File Download
Supplementary

postgraduate thesis: How to promote primary care in Zhejiang, China : a combined qualitative and quantitative study

TitleHow to promote primary care in Zhejiang, China : a combined qualitative and quantitative study
Authors
Issue Date2017
PublisherThe University of Hong Kong (Pokfulam, Hong Kong)
Citation
Wu, D. [吳丹]. (2017). How to promote primary care in Zhejiang, China : a combined qualitative and quantitative study. (Thesis). University of Hong Kong, Pokfulam, Hong Kong SAR.
AbstractChina’s recent health reforms aim to rebuild a strong primary care system through community health services (CHS) to meet its population’s escalating healthcare needs. Despite substantial government efforts to develop a good CHS system, the under-utilization of CHS has not improved. The aim of this project was to examine how to better promote primary care in the urban areas of Zhejiang, China. I explored both the general public’s and doctors’ views and attitudes towards CHS, and the impact of three health reform policies on the public’s utilization of CHS, namely health insurance schemes, the essential drug list (EDL) and the promotion of traditional Chinese medicine (TCM) in primary care. A mixed-methods approach was adopted, using individual interviews, focus group interviews and questionnaires to collect data. Samples from the general public and doctors—including primary care practitioners (PCPs) and specialists—in Hangzhou were recruited for the interviews and questionnaire surveys. In the survey with the public (n=1248), 70% of respondents preferred hospital-based outpatient services as first-contact care for diagnosing an illness, especially for pediatric patients (83.3%). Nearly two-thirds (64.1%) visited hospital outpatient clinics at least once in the year prior to the survey. The public showed a deep distrust in PCPs’ competence. Some considered PCPs as merely drug dispensers, “barefoot doctors” with 3 to 6 months’ basic medical training, “san jiao mao” (jack-of-all-trades, master of none), or “Tuo er” (a cunning agent who led patients to notorious hospitals to make money). Only 9.3% of 464 CHS users thought PCPs could handle over 75% of their medical problems. Besides, undesirable high expectations of high-tech services were common. The doctors interviewed frequently mentioned the profit orientation of health institutions, and 36.9% of the 1111 survey respondents reported a need of making profits for their institutions, leading to feelings of guilt and frustration about compromising patients’ interests. This also caused fierce market competition between CHS and hospitals. CHS was seen as underperforming in the important roles of gatekeeper, coordinator and provider of continuous care. In addition to a lack of confidence in PCPs’ competence, doctors highlighted an absence of clear operational instructions and information sharing between hospitals and community facilities which impeded PCPs from acting as coordinators. EDL means certain drugs commonly used by primary care patients are unavailable. Up to 53.1% of PCPs and 42.4% of specialists disagreed with the effectiveness of EDL in diverting patients to CHS. Strict cost controls by insurance schemes contributed to unnecessary patient visits. The ineffectiveness of insurance schemes in diverting patients to CHS was reported by 39.3% of PCPs and 49.2% of specialists. Also, TCM was increasingly utilized, partly due to its high profit margins. The gatekeeping role of CHS is still far from ideal. The profit orientation of public institutions, which may harm the development of CHS, is widespread. More radical actions are needed to remove perverse incentives and enable the CHS to function effectively as a gatekeeper in the health system. Health reform policies need careful evaluation and refinement to reduce barriers to CHS development.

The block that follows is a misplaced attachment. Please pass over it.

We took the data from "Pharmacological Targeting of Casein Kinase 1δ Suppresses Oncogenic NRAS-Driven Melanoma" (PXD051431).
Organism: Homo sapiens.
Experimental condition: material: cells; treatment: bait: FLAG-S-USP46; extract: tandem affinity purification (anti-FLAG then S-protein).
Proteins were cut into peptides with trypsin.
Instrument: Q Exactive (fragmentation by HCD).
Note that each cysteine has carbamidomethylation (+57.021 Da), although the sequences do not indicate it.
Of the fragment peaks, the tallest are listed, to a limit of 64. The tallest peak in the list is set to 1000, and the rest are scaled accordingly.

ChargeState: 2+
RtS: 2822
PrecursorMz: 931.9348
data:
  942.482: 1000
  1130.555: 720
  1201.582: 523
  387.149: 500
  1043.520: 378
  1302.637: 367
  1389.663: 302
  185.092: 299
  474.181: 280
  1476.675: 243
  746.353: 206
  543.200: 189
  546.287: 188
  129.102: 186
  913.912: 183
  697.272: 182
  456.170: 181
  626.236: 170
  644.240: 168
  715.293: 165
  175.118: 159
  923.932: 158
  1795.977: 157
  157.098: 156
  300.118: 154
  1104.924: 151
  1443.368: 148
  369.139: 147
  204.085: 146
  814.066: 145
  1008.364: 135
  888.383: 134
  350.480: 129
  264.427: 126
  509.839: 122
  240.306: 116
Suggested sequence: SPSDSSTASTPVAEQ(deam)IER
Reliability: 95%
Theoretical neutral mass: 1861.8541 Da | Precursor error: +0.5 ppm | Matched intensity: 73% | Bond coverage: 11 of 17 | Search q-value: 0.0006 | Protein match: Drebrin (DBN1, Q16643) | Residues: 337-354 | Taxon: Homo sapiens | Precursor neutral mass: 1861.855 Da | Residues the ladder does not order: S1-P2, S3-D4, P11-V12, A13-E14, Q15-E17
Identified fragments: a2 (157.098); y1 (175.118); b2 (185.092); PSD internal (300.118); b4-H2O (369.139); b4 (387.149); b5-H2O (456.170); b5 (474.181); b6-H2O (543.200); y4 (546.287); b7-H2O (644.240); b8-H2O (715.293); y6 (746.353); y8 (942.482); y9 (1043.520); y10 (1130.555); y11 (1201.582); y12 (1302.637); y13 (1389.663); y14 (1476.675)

DegreeDoctor of Philosophy
SubjectPrimary care (Medicine) - Zhejiang Sheng - China
Dept/ProgramFamily Medicine and Primary Care
Persistent Identifierhttp://hdl.handle.net/10722/249183

 

DC FieldValueLanguage
dc.contributor.authorWu, Dan-
dc.contributor.author吳丹-
dc.date.accessioned2017-11-01T07:38:40Z-
dc.date.available2017-11-01T07:38:40Z-
dc.date.issued2017-
dc.identifier.citationWu, D. [吳丹]. (2017). How to promote primary care in Zhejiang, China : a combined qualitative and quantitative study. (Thesis). University of Hong Kong, Pokfulam, Hong Kong SAR.-